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As far as combat goes in a Warriors release, it's hard to top Samurai Warriors 4's multifaceted approach. If you're just playing for the narrative, selecting the easy difficulty will let you carve your way through the enemy ranks any way that you see fit, while those looking for a challenge will relish the fact that you're able to play defensively, blocking and countering your opponents as the situation demands. It also helps that in a playable cast of over 50 characters, everyone feels unique, and boasts some of the most stylish, satisfying movesets that Omega Force has crafted.

Unbelievably, the good news doesn't stop there. The game's secondary chronicle mode is a similarly well realised, addictive time sink, in which you journey across war-torn Japan as your own custom character, forging relationships with the cast as you battle alongside and against each other. The battles are of a smaller scale, and unlike story clashes, tend to revolve around a single main objective, be it to protect an ally from an onslaught, or fight your way through a marauding army.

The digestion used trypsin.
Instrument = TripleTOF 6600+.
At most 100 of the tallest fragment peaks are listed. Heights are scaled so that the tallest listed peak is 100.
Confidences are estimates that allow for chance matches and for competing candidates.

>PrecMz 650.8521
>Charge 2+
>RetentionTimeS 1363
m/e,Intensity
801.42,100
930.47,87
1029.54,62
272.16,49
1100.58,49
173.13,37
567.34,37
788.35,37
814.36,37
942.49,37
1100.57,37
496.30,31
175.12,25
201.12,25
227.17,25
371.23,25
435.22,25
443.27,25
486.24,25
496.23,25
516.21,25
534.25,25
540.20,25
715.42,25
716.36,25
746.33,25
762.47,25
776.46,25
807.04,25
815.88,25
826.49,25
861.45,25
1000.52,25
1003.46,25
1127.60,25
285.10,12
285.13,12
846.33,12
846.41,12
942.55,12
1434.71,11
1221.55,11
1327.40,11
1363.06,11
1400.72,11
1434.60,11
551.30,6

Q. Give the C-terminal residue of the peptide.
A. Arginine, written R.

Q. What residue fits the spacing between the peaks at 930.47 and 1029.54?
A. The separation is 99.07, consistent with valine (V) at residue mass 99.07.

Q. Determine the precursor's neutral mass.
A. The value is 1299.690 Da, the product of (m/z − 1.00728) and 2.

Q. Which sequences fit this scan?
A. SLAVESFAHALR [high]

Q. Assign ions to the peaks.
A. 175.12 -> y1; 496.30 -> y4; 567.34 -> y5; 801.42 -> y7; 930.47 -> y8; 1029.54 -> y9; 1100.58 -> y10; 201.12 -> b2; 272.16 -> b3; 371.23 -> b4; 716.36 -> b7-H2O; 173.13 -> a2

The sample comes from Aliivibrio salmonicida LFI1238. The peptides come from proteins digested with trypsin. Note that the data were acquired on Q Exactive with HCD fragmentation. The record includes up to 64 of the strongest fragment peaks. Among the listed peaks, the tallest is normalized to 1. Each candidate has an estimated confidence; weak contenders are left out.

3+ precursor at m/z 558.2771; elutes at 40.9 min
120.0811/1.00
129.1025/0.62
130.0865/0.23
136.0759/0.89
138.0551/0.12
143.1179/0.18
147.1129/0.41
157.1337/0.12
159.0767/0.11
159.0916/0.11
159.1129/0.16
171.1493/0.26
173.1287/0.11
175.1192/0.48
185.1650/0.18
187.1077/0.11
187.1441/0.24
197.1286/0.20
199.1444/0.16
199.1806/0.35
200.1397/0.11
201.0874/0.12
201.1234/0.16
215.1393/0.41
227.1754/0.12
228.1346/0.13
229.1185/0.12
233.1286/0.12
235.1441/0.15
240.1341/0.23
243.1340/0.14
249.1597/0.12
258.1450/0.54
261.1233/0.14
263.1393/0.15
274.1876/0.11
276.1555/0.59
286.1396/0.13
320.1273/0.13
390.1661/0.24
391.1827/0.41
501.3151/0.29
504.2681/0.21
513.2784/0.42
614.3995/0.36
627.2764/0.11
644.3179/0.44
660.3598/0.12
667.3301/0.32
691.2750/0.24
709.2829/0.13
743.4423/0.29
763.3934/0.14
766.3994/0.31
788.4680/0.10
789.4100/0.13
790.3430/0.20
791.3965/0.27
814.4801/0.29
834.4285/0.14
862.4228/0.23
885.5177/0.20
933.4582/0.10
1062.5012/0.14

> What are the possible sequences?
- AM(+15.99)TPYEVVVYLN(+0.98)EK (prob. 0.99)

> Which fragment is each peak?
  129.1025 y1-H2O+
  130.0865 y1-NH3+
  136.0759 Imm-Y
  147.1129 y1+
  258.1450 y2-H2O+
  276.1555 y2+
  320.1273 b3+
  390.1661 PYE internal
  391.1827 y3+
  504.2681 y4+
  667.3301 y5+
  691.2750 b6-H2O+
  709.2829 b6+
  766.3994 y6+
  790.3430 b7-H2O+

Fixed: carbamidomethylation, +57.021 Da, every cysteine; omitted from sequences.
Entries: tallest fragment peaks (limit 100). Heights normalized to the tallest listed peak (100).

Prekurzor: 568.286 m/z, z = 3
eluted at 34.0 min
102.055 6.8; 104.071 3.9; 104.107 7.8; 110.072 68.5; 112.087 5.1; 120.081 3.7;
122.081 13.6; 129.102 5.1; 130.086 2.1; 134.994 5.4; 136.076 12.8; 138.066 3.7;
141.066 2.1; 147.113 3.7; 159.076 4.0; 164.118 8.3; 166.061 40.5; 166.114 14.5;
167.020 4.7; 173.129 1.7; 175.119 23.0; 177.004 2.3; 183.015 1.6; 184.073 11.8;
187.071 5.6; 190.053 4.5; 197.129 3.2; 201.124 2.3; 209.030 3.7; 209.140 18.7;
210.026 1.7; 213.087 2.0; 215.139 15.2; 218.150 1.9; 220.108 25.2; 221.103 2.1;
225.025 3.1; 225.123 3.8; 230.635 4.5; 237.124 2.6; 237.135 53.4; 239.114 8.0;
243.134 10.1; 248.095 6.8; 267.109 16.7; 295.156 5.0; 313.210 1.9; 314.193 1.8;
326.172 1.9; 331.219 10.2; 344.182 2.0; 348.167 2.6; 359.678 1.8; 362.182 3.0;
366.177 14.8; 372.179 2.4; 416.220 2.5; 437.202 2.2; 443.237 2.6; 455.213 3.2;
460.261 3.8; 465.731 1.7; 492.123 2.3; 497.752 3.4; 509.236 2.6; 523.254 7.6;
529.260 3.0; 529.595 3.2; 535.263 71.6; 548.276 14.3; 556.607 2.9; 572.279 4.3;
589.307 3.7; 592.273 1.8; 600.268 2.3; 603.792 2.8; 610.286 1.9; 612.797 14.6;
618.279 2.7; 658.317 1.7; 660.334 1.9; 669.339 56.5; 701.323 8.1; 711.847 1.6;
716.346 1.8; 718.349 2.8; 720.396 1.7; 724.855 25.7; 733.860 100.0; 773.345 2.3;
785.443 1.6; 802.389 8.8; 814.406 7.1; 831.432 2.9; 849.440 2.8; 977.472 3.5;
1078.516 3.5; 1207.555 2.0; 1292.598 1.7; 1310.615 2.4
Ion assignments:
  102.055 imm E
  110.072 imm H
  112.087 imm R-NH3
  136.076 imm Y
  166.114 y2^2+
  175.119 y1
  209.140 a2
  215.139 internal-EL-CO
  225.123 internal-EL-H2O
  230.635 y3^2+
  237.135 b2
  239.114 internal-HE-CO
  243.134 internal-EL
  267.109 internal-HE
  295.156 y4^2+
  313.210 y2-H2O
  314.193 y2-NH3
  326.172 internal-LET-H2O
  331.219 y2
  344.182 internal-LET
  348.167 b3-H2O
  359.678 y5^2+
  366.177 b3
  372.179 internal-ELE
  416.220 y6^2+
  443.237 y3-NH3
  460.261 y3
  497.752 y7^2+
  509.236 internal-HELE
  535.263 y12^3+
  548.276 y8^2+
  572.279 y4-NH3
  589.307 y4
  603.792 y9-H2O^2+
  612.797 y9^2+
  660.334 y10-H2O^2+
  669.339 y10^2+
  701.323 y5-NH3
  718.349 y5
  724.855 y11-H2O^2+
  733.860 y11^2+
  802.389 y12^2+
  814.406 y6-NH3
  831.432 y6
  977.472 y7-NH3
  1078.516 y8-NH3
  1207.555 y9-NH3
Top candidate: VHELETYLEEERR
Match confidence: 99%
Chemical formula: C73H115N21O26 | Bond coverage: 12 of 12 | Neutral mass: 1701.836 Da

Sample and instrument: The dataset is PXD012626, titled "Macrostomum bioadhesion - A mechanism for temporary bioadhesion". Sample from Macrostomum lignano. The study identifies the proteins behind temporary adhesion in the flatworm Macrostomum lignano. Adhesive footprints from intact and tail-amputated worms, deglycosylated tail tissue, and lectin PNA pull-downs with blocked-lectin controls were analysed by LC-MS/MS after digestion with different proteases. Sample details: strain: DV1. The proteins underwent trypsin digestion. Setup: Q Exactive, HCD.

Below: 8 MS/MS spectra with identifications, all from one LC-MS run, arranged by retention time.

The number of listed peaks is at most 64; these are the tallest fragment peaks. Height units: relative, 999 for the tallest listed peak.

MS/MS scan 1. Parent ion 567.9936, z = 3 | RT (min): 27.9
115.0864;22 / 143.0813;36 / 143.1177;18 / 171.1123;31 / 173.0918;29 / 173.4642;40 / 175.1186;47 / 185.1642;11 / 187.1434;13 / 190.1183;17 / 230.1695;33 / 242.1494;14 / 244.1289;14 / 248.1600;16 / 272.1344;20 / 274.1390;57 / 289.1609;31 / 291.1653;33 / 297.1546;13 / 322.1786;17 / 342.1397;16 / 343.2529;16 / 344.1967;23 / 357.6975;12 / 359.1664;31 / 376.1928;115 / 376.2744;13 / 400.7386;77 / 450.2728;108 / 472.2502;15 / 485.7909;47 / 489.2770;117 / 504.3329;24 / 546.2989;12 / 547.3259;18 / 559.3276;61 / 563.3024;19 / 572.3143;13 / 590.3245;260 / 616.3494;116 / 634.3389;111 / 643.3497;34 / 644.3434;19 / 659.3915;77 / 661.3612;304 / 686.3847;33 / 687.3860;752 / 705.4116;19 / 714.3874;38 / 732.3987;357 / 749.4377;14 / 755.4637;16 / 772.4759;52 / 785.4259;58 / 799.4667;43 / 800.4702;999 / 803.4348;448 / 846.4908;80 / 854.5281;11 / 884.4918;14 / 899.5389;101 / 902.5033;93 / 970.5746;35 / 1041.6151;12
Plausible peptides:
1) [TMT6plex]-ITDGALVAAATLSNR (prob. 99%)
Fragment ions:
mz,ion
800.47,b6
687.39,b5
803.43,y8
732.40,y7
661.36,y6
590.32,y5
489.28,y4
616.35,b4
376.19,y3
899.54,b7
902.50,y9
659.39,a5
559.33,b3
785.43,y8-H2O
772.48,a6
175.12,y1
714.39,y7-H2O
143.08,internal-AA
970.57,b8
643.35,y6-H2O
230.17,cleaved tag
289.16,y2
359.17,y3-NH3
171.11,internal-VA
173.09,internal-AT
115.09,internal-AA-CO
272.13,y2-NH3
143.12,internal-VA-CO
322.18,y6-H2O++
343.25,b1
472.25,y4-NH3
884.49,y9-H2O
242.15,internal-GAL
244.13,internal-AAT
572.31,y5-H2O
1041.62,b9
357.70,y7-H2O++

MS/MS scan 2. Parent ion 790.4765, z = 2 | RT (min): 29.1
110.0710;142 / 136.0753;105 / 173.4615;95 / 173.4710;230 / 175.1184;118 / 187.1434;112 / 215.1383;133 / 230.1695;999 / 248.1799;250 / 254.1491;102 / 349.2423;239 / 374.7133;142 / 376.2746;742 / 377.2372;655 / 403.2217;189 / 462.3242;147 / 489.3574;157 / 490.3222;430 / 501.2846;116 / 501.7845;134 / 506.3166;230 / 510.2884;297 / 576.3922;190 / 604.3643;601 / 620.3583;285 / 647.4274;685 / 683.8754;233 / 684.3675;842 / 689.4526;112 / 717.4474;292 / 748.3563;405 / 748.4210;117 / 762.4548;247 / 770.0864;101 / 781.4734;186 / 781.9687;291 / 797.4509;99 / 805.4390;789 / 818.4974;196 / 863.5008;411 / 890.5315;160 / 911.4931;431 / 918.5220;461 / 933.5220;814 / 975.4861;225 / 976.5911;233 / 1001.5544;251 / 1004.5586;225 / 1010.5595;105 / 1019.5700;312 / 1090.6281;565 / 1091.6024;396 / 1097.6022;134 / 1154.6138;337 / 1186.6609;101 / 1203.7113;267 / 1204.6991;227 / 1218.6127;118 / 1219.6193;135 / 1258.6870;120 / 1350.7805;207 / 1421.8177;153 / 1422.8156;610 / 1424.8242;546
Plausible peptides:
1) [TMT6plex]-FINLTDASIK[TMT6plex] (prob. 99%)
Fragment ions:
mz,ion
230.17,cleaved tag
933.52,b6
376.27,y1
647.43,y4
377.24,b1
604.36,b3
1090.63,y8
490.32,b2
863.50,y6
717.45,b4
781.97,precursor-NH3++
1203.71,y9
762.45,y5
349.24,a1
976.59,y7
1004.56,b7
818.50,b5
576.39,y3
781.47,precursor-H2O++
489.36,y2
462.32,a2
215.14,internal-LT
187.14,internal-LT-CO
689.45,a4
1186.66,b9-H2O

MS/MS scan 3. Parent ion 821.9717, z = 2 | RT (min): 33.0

The randomised conflicts keep things from getting too repetitive, but there's also plenty to do outside of brawling. As hinted, sharing a battlefield builds up your affinity with other playable characters, which unlocks a series of conversations with each member of the colourful cast. Like in story mode, these exchanges are a great way to add personality to many of Japan's legendary warriors, and fans will no doubt get a kick from seeing their own custom made avatar in conversation with the likes of the 'Demon King' Nobunaga Oda and the unbeatable Tadakatsu Honda.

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Chronicle mode is a deliciously dynamic addition that's reminiscent of the gameplay found in the Empires spin-off titles, but there's an undeniable charm to travelling the land of the rising sun alongside your favourite samurai. All in all, it complements the narrative driven story mode superbly, providing yet more insight into the historical figures of the period. In that sense, it's safe to say that Samurai Warriors 4 is quite an educational release, even if obvious liberties are taken with its cast of super powered nobles and wandering swordsmen.